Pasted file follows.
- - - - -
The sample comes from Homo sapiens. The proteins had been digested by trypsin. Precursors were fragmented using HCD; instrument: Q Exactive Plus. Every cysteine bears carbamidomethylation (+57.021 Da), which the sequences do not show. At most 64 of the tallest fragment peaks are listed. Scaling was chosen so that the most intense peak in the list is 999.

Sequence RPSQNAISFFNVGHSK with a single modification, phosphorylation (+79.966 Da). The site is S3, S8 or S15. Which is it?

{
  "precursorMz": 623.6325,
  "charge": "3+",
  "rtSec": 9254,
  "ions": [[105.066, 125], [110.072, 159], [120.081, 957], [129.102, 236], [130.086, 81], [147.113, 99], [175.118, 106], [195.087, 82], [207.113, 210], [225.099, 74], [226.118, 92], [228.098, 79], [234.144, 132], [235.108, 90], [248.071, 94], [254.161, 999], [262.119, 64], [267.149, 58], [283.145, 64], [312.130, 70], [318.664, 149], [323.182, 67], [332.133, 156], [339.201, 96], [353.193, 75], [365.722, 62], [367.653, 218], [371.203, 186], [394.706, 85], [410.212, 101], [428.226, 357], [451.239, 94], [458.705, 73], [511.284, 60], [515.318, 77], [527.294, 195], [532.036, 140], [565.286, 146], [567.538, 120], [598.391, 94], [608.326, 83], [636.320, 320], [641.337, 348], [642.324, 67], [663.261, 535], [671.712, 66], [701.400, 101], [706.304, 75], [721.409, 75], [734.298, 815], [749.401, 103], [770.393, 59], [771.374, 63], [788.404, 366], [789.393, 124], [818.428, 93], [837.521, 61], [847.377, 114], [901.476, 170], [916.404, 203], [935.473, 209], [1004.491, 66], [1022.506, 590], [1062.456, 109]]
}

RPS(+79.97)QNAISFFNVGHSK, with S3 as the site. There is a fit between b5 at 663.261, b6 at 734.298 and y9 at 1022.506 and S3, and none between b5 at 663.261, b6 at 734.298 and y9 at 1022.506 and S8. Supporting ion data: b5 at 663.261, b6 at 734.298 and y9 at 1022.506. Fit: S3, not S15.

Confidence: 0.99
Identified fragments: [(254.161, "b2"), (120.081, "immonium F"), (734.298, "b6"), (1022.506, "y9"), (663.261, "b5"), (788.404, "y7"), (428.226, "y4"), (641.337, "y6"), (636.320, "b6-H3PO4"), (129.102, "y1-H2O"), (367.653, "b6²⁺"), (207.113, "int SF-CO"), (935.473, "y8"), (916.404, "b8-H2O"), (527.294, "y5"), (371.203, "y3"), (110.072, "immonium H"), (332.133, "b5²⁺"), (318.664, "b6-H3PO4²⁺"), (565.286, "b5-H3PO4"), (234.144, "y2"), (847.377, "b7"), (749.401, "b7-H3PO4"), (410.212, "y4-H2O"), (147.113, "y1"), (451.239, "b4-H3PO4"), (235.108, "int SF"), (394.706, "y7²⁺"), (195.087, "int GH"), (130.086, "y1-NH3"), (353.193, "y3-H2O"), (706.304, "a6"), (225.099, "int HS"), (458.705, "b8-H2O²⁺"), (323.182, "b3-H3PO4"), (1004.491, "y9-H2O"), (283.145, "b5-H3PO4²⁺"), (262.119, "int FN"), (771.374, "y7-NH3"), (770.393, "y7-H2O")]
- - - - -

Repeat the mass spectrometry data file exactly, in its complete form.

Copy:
The sample comes from Homo sapiens. The proteins had been digested by trypsin. Precursors were fragmented using HCD; instrument: Q Exactive Plus. Every cysteine bears carbamidomethylation (+57.021 Da), which the sequences do not show. At most 64 of the tallest fragment peaks are listed. Scaling was chosen so that the most intense peak in the list is 999.

Sequence RPSQNAISFFNVGHSK with a single modification, phosphorylation (+79.966 Da). The site is S3, S8 or S15. Which is it?

{
  "precursorMz": 623.6325,
  "charge": "3+",
  "rtSec": 9254,
  "ions": [[105.066, 125], [110.072, 159], [120.081, 957], [129.102, 236], [130.086, 81], [147.113, 99], [175.118, 106], [195.087, 82], [207.113, 210], [225.099, 74], [226.118, 92], [228.098, 79], [234.144, 132], [235.108, 90], [248.071, 94], [254.161, 999], [262.119, 64], [267.149, 58], [283.145, 64], [312.130, 70], [318.664, 149], [323.182, 67], [332.133, 156], [339.201, 96], [353.193, 75], [365.722, 62], [367.653, 218], [371.203, 186], [394.706, 85], [410.212, 101], [428.226, 357], [451.239, 94], [458.705, 73], [511.284, 60], [515.318, 77], [527.294, 195], [532.036, 140], [565.286, 146], [567.538, 120], [598.391, 94], [608.326, 83], [636.320, 320], [641.337, 348], [642.324, 67], [663.261, 535], [671.712, 66], [701.400, 101], [706.304, 75], [721.409, 75], [734.298, 815], [749.401, 103], [770.393, 59], [771.374, 63], [788.404, 366], [789.393, 124], [818.428, 93], [837.521, 61], [847.377, 114], [901.476, 170], [916.404, 203], [935.473, 209], [1004.491, 66], [1022.506, 590], [1062.456, 109]]
}

RPS(+79.97)QNAISFFNVGHSK, with S3 as the site. There is a fit between b5 at 663.261, b6 at 734.298 and y9 at 1022.506 and S3, and none between b5 at 663.261, b6 at 734.298 and y9 at 1022.506 and S8. Supporting ion data: b5 at 663.261, b6 at 734.298 and y9 at 1022.506. Fit: S3, not S15.

Confidence: 0.99
Identified fragments: [(254.161, "b2"), (120.081, "immonium F"), (734.298, "b6"), (1022.506, "y9"), (663.261, "b5"), (788.404, "y7"), (428.226, "y4"), (641.337, "y6"), (636.320, "b6-H3PO4"), (129.102, "y1-H2O"), (367.653, "b6²⁺"), (207.113, "int SF-CO"), (935.473, "y8"), (916.404, "b8-H2O"), (527.294, "y5"), (371.203, "y3"), (110.072, "immonium H"), (332.133, "b5²⁺"), (318.664, "b6-H3PO4²⁺"), (565.286, "b5-H3PO4"), (234.144, "y2"), (847.377, "b7"), (749.401, "b7-H3PO4"), (410.212, "y4-H2O"), (147.113, "y1"), (451.239, "b4-H3PO4"), (235.108, "int SF"), (394.706, "y7²⁺"), (195.087, "int GH"), (130.086, "y1-NH3"), (353.193, "y3-H2O"), (706.304, "a6"), (225.099, "int HS"), (458.705, "b8-H2O²⁺"), (323.182, "b3-H3PO4"), (1004.491, "y9-H2O"), (283.145, "b5-H3PO4²⁺"), (262.119, "int FN"), (771.374, "y7-NH3"), (770.393, "y7-H2O")]